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Aristophanes: Frogs

3. Metatheatre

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About this Lecture


In this module, we think about how the Frogs plays with its own status as a work of theatre, focusing in particular on: (i) the different forms of metatheatre that might appear in a play – from the overt to the more oblique; (ii) the performative quality of Athenian statecraft and the idea of the politics of metatheatre; (iii) the idea of comedy as a means of ‘teaching’ the audience something, the comic playwright as a ‘teacher’; (iv) the overt metatheatre of the competition between Aeschylus and Euripides in the second half of the play; (v) the idea of Dionysus as a spectator of (comic) theatre with particular preferences; (vi) the explicit and implicit use of costume in the play; and (vii) the metatheatrical resonances of the chorus of frogs.


In this course, Dr Naomi Scott (University of Nottingham) explores Aristophanes’ Frogs. In the first module, we think about the social, political and historical context of Aristophanes’ Frogs. In the second module, we think about the role of myth and ritual in the play, before turning in the third module to consider the ways in which Frogs plays with its own status as a work of theatre. In the fourth module, we think about the Frogs as a play that was performed rather than a text to be read, before turning in the fifth and final module to the tragic contest between Aeschylus and Euripides that dominates the second half of the play.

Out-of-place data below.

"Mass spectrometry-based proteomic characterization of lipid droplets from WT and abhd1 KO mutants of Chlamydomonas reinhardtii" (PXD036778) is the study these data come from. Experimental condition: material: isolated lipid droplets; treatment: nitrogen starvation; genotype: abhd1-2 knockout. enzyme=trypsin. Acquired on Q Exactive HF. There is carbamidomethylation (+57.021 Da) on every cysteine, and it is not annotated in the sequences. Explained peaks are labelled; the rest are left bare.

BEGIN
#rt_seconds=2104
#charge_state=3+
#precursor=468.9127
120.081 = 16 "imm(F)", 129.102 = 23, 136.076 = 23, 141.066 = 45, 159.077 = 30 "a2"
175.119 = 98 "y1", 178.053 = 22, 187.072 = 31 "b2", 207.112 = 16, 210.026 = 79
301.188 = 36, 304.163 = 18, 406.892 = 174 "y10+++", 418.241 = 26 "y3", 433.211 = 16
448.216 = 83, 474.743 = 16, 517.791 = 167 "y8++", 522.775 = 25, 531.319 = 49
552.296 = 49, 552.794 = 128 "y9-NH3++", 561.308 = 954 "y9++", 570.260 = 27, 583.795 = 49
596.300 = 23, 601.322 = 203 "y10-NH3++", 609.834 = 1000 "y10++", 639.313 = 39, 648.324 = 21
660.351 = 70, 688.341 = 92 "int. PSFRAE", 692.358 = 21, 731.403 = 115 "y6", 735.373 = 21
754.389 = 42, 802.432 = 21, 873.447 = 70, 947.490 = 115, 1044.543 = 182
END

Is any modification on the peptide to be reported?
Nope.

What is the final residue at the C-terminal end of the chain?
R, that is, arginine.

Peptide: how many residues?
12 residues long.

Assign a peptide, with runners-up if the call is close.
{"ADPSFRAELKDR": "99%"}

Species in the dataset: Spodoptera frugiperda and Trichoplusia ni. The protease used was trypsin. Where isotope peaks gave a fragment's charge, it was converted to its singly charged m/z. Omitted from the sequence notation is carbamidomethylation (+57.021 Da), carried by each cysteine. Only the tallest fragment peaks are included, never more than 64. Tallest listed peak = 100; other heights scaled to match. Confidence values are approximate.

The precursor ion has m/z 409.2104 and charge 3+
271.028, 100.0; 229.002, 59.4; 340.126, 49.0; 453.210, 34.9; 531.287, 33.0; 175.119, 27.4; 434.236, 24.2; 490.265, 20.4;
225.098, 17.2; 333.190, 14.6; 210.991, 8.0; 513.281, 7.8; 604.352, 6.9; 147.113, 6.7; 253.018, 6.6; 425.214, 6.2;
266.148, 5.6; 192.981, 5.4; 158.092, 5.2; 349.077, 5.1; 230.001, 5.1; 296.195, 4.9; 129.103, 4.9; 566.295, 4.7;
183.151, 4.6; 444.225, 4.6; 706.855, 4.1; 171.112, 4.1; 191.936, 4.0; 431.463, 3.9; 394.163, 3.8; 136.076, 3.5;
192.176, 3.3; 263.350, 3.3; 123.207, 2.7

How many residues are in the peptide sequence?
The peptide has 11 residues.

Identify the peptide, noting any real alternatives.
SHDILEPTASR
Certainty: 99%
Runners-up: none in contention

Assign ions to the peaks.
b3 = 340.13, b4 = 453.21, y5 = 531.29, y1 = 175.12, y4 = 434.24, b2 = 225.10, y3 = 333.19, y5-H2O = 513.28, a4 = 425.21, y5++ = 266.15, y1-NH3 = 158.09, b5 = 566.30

Dr Naomi Scott is Teaching Associate in Classics at the University of Nottingham. Her research focuses on on Old Comedy, and she works both on the plays of Aristophanes and also on the fragments of other comedians such as Cratinus, Pherecrates, and Archippus.

Cite this Lecture

APA style

Scott, N. (2020, October 27). Aristophanes: Frogs - Metatheatre [Video]. MASSOLIT.

MLA style

Scott, N. "Aristophanes: Frogs – Metatheatre." MASSOLIT, uploaded by MASSOLIT, 27 Oct 2020,